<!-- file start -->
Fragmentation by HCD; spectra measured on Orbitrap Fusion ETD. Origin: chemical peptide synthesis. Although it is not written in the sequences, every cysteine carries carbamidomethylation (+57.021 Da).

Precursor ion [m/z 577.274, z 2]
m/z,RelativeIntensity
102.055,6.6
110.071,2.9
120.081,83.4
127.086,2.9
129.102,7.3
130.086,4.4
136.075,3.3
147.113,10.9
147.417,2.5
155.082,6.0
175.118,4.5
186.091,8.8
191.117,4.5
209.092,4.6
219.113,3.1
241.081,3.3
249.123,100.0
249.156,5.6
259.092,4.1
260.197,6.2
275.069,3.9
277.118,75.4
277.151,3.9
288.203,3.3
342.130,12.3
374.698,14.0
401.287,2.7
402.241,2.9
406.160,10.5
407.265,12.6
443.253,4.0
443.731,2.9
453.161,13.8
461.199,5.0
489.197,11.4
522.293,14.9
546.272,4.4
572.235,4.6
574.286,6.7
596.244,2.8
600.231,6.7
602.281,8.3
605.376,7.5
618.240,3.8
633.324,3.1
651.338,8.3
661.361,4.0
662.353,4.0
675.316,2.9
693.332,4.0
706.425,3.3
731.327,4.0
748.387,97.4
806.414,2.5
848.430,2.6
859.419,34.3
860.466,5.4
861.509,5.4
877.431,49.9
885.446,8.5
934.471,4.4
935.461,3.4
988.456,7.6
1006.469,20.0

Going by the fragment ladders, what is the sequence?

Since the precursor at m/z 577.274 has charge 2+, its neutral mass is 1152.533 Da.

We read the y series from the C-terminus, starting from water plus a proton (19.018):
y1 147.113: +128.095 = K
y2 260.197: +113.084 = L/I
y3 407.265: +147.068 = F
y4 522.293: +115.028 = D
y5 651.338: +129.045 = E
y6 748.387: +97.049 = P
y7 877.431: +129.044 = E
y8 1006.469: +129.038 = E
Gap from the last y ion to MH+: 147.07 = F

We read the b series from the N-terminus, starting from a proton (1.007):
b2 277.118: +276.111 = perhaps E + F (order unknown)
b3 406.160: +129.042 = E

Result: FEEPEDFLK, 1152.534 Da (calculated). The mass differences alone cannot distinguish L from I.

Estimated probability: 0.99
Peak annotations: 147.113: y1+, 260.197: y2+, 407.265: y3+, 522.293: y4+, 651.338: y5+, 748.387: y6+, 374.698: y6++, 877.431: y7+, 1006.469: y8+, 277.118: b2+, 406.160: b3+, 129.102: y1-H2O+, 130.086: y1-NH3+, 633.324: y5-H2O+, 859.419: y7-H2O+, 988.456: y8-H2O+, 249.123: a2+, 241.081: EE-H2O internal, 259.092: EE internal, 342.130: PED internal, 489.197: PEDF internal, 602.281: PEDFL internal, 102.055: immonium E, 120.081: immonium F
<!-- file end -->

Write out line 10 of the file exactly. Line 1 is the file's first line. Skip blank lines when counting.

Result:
136.075,3.3